A collective print exhibition reflecting artists’ views concerning the significance and life of the Pacific Ocean. Including printmakers from New Zealand, Hawaii, Vanuatu, California, Japan and Australia.
Studio Printmakers Collective have generously gifted two collections of prints to the Whangarei Art Museum from a Pacific perimeter print exchange. This innovative exchange of contemporary prints was first initiated in 2011-12 by Jenny Sanzaro-Nishimura to coincide with the 7th Asia Pacific Triennial at the Queensland Art Gallery & Gallery of Modern Art, Queensland Australia. It was implemented to give printmakers in the Asia/Pacific area an opportunity to showcase their work and have a voice on issues that face the region. The collection features studios and artists from Australia, New Zealand, Hawaii, Philippines, Chile, Japan and Vanuatu, showcasing a variety of printmaking techniques including traditional, digital and variable edition monoprints, on A4 size archival paper. Each studio involved has kept a Solander box set of prints to exhibit around their country and to add to a museum collection of their choosing. This first collection will be exhibited at Whangarei Art Museum from the 6th until the 26th of November 2017 in the Community Gallery.
The second Pacific Perimeter Print Exchange, Vie du Pacifique II, was curated by Jenny Sanzaro-Nishimura and Jennifer Stuerzl from Migaloo Press. It features printmakers from Black Dolphin Workshop, Long Beach, USA, Arm & Roller Press, Hawaii, Tama University, Japan, Studio Printmakers Collective, New Zealand and a group of artists from Vanuatu. The Queensland artists feature members of Migaloo Press and Impress Printmakers Studio from Brisbane, printmakers from Crow Street Creative, Gladstone, plus several invited artists.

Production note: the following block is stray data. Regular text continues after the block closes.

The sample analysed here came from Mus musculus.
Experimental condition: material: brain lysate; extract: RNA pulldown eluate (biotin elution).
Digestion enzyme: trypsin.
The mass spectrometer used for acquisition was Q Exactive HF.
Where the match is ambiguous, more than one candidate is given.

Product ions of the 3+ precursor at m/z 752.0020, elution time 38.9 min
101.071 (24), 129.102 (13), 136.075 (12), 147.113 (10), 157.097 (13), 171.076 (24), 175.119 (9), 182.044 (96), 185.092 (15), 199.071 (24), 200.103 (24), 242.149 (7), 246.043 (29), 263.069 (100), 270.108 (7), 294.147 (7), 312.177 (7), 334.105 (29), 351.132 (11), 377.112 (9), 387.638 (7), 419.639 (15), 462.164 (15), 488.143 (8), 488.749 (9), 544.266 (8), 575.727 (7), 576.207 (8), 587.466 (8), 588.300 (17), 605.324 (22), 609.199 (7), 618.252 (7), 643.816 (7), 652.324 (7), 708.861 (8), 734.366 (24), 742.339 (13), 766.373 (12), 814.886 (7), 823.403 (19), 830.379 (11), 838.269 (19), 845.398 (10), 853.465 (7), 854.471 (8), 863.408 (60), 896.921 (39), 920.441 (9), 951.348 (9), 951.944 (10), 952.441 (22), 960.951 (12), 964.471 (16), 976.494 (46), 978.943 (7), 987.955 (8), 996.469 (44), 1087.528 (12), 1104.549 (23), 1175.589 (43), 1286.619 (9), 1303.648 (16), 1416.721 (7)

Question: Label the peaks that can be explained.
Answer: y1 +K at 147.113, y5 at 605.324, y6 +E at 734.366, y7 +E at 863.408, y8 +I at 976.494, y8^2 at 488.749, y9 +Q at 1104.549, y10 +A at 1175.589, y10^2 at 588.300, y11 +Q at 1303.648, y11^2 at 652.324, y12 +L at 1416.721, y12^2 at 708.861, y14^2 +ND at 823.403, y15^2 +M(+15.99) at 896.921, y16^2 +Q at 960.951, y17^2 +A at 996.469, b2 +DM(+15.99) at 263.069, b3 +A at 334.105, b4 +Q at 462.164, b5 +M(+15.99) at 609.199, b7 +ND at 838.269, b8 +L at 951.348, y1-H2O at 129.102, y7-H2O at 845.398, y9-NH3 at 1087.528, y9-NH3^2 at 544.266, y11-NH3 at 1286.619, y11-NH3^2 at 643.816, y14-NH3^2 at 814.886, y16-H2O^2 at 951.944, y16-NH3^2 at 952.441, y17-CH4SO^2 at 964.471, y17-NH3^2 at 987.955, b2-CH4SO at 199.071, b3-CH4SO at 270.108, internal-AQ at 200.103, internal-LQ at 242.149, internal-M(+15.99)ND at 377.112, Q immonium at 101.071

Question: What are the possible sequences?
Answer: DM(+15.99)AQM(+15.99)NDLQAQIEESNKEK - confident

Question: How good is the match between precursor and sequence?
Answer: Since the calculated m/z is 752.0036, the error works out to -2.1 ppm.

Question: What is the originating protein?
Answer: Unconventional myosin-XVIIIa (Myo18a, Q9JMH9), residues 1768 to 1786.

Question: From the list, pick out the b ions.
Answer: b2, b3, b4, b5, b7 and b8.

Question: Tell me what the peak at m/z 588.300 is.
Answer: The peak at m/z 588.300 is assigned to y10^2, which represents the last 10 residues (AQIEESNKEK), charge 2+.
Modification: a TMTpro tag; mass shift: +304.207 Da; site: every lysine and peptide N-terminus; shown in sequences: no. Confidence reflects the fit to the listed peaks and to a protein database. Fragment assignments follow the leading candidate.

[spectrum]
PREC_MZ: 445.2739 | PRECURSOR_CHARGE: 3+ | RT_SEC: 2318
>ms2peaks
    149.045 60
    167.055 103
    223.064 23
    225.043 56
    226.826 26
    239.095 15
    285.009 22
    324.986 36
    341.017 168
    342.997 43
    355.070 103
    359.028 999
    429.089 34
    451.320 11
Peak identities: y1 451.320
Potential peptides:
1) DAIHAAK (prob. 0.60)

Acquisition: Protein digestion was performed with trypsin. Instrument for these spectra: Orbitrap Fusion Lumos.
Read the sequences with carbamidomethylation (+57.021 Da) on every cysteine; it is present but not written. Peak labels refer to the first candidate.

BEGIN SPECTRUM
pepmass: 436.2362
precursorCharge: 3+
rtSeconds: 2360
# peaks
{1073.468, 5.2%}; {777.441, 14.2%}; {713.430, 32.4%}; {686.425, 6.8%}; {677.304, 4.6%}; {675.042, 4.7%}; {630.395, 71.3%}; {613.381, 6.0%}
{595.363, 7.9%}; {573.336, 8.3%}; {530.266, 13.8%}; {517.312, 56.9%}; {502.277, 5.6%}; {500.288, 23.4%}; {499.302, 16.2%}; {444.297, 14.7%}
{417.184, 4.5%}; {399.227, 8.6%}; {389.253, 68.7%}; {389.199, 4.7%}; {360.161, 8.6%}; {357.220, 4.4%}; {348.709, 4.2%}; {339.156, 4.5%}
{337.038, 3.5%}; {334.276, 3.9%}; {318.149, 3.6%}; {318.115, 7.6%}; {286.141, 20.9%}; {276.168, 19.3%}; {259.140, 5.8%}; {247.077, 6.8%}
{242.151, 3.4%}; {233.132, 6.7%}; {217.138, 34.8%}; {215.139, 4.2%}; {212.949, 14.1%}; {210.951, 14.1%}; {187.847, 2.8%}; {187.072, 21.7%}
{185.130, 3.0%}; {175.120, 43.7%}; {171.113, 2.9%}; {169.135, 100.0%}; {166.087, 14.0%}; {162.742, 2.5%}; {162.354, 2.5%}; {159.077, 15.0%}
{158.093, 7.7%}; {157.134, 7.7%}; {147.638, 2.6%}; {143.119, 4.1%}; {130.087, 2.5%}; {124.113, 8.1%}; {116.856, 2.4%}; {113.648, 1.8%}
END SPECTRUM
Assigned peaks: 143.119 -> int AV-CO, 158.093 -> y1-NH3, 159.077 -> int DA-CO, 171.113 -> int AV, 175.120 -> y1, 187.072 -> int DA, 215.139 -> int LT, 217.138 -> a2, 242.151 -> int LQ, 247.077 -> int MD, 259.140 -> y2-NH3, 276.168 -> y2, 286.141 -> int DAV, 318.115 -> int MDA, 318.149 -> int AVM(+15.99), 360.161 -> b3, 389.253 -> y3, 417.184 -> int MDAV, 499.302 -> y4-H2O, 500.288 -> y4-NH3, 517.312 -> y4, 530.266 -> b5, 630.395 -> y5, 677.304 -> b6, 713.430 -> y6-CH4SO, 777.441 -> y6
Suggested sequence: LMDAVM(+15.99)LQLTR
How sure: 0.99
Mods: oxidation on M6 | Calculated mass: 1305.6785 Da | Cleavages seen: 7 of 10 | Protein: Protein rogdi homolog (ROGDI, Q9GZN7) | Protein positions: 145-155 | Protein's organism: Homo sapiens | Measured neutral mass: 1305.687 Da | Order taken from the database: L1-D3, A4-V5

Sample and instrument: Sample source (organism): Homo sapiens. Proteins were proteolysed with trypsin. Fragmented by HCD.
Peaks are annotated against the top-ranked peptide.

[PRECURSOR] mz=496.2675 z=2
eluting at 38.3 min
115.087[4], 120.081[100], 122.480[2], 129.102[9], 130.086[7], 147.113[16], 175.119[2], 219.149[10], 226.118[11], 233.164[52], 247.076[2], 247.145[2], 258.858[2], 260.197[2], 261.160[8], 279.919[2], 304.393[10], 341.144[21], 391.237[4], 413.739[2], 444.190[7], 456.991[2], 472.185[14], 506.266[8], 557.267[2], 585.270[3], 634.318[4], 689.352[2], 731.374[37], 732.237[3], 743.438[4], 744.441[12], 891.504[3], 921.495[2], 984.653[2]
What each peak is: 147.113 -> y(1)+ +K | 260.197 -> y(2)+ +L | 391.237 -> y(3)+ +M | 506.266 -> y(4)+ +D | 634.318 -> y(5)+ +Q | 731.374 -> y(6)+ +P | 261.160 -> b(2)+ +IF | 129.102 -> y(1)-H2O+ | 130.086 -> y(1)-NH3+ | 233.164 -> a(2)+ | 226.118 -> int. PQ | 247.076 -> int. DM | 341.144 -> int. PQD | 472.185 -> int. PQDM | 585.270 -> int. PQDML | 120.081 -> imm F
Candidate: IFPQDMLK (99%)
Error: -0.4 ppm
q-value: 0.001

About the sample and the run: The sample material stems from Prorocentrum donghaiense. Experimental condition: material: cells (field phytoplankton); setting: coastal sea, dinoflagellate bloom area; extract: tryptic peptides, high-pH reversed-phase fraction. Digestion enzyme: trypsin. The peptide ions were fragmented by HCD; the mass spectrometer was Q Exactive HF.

The printmakers represented in these collections are from countries geographically diverse; climates vary from tropical, to temperate and sub-Arctic/Antarctic. The flora, fauna and marine life are equally diverse, as is their cultural lore relationship to the Pacific. The themes open an opportunity for printmakers of the Pacific Region to investigate a range of issues. These include relationships with the Pacific Ocean; concerns about global warming; the ocean as a source of life and beauty; environmental and political concerns. Some artists work is reflective, whereas others are reactionary in their engagement with the theme.
There is a wide variety of printmaking techniques and styles represented in Vie De Pacifique and a Printmakers talk will be held on Saturday 25th of November at 2pm, at the Whangarei Art Museum to explore the processes and content of the collection.